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TOPIC: work


What It Means To Be A Journalist In Gaza

Journalist Noor Swirki writes about what its like for Palestinian journalists working from Gaza, with everything on the line, every night and day.

KHAN YOUNIS — On the morning of the 20th day of war, I received a call from my husband, Salem, a journalist who has been covering this war since its very first moments. He asked me to delay coming to our makeshift workplace; we are both reporters, and we have been camping at the Nasser Medical Complex. An Israeli air strike had targeted the area behind the medical complex, causing massive destruction, claiming lives and injuring many.

Two hours later, he showed up in his press vest, stricken, barely able to speak, and sticky with sweat and debris. He described to me how the place had been crawling with ambulances and civilian cars transporting the injured, while others still carried dead bodies and the remains of their children and family members wrapped in blankets. “I’m tired. We saw the rockets come towards us. We counted them. When will this end?”

Salem and I are but two among many. In the press tent, dozens of journalists converge to perform their duties. Salem spends the night there, while I make a daily trek to our workplace at noon. Before the sun has set, we depart towards the safe house, where I will spend the night with our two children.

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A Train Journey With Bengal Migrants Looking For A Living Far Away

Finding a seat on the Karmabhoomi Express is close to impossible. A closer look at why so many migrant workers travel on it, and out of Bengal, offers a grim picture.

WEST BENGAL — Welcome aboard the 22512 Kamakhya-LTT Karmabhoomi Express — a metaphor, if any, of the acuteness of Bengal’s unemployment problem.

It is 10.28 pm at north Bengal’s Alipurduar Junction and the crowd has swollen to its peak. This is when the Karmabhoomi Express appears at the station. It is bound for Mumbai. Finding a seat on it is close to impossible. It is always chock full and there are always hundreds struggling to get a spot in the unreserved general compartment.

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How Nepal’s “Left-Behind” Children Of Migrants Hold Families Together

Children left to fend for themselves when their parents seek work abroad often suffer emotional struggles and educational setbacks. Now, psychologists are raising alarms about the quiet but building crisis.

BARDIYA — It was the Nepali New Year and the sun was bright and strong. The fields appeared desolate, except the luxuriantly growing green corn. After fetching water from a nearby hand pump, Prakash Jaisi, 18, walked back to the home he shares with his three siblings in Bardiya district’s Banbir area, more than 500 kilometers (over 300 miles) from Kathmandu, the capital of Nepal. As it was a public holiday in the country, all his friends had gone out to have fun. “I’d like to spend time with my friends, but I don’t have the time,” he says. Instead, Jaisi did the dishes and completed all the pending housework. Even though his exams are approaching, he has not been able to prepare. There is no time.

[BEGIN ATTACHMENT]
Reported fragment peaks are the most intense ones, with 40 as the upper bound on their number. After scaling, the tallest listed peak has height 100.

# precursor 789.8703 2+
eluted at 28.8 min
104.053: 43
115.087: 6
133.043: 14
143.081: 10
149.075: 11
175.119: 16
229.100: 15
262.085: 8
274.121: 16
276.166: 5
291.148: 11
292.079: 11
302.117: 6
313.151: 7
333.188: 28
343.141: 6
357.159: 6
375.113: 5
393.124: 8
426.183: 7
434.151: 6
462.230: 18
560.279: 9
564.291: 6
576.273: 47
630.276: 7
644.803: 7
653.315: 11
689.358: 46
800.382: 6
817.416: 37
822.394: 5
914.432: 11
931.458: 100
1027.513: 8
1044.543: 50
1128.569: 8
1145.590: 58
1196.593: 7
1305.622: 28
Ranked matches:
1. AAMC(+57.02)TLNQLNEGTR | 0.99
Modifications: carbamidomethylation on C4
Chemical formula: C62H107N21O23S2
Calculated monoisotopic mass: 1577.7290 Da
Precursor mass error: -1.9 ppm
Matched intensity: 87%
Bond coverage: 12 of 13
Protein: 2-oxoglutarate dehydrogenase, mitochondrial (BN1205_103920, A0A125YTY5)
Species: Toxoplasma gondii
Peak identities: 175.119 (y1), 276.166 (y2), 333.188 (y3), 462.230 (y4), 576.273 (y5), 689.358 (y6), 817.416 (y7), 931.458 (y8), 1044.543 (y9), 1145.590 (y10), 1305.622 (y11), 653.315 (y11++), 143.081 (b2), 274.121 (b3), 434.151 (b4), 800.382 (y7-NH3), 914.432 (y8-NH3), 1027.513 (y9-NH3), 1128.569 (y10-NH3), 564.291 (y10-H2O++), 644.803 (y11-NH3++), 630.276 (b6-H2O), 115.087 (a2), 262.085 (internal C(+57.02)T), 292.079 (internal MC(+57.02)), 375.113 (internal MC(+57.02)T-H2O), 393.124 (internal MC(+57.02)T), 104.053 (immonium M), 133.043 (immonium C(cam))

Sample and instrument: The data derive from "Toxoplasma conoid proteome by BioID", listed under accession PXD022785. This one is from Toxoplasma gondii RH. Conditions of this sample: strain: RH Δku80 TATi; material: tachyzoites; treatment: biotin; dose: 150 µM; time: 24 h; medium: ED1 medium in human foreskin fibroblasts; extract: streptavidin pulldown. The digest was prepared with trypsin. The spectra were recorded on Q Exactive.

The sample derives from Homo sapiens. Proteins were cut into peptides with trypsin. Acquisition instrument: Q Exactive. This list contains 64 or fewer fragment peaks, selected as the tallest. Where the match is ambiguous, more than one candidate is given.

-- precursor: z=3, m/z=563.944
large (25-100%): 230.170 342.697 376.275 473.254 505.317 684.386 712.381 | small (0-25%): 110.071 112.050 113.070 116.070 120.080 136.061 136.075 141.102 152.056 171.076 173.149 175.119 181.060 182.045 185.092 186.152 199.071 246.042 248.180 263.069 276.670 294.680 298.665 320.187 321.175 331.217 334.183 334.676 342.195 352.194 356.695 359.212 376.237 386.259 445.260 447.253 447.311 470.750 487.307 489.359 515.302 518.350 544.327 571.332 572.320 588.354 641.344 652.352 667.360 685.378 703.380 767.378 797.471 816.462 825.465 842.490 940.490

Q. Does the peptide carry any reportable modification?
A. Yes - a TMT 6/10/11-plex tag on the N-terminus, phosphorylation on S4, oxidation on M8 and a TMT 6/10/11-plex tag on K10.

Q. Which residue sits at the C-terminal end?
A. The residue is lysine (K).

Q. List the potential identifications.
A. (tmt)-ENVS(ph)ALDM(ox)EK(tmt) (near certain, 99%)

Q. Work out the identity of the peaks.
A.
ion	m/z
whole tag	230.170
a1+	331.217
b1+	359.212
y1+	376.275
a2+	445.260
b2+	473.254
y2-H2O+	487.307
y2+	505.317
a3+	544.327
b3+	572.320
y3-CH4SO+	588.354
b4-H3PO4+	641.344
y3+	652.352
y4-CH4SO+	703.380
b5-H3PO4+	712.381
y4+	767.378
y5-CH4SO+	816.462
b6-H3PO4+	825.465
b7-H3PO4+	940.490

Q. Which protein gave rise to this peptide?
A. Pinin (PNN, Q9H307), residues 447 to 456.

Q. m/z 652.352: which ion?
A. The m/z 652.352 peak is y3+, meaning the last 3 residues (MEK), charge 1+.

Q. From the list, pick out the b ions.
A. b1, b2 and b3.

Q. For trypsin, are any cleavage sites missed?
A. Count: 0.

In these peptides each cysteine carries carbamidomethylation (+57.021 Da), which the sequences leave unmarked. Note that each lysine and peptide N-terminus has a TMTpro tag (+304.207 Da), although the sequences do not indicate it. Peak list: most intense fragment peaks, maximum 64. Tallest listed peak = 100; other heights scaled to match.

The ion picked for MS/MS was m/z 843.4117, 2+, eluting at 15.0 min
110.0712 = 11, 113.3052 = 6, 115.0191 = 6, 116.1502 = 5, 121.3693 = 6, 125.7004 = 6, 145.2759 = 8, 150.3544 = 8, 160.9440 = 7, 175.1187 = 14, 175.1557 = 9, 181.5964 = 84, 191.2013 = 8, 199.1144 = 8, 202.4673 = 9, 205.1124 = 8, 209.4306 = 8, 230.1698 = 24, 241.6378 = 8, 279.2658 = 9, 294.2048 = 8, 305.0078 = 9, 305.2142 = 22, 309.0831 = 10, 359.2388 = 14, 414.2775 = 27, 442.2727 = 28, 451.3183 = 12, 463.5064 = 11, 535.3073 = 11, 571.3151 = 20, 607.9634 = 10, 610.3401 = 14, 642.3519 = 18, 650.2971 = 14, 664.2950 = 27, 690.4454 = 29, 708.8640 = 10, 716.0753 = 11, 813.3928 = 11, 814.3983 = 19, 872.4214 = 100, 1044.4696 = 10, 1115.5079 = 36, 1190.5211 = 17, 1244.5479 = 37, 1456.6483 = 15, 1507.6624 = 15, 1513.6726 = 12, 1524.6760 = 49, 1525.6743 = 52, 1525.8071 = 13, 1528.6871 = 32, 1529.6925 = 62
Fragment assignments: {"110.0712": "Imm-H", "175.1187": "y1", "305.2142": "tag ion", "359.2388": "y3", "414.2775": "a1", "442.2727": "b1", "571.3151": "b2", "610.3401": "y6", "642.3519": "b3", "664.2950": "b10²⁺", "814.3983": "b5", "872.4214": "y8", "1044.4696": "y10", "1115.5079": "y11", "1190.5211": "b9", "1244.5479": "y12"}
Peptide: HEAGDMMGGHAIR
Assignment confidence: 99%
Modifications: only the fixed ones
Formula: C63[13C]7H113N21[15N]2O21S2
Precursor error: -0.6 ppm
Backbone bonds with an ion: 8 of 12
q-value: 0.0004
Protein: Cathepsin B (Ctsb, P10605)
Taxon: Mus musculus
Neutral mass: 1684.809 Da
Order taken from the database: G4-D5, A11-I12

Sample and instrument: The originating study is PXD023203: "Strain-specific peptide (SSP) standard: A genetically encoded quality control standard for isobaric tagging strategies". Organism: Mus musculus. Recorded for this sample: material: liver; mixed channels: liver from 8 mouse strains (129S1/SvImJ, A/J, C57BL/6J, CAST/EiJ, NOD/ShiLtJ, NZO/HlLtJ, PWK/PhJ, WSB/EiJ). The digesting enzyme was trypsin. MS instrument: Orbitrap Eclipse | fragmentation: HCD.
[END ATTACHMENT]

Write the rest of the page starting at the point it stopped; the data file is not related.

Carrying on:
Jaisi’s parents left for India in December 2021, intending to work in the neighboring country to repay their house loan of 800,000 Nepali rupees (6,089 United States dollars). As they left, the responsibility of the house and his siblings was handed over to Jaisi, who is the oldest.

Just like Jaisi’s parents, 2.2 million people belonging to 1.5 million Nepali households are absent and living abroad. Of these, over 80% are men, according to the 2021 census on population and housing. The reasons for migration include the desire for a better future and financial status.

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"Bossware" Boundaries? How Employers Monitor You At Home Depends On Where You Live

Eye-tracking webcams, keystroke recorders, screen captures of visited sites. With the rise in remote work, employee monitoring software has become the norm in the U.S.. But in Europe, things are more complicated.

PARIS — Is there a spy in your computer? If you work in the U.S., chances are the answer is 'yes.' According to several studies conducted by Gartner and Digital.com, around six out of 10 employers use software to monitor their remote workers. The Americans have even come up with a name for this kind of tool: "bossware".

As the Covid pandemic forced millions of people to work from home almost overnight in 2020, many employers were "buying panic" monitoring equipment, Bloomberg reported at the time. The lockdowns have passed, but remote working has not. Nor has surveillance software.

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Migrant Lives
Basile Dekonink

Albania, The Brutal Demographics Of A Neverending Exodus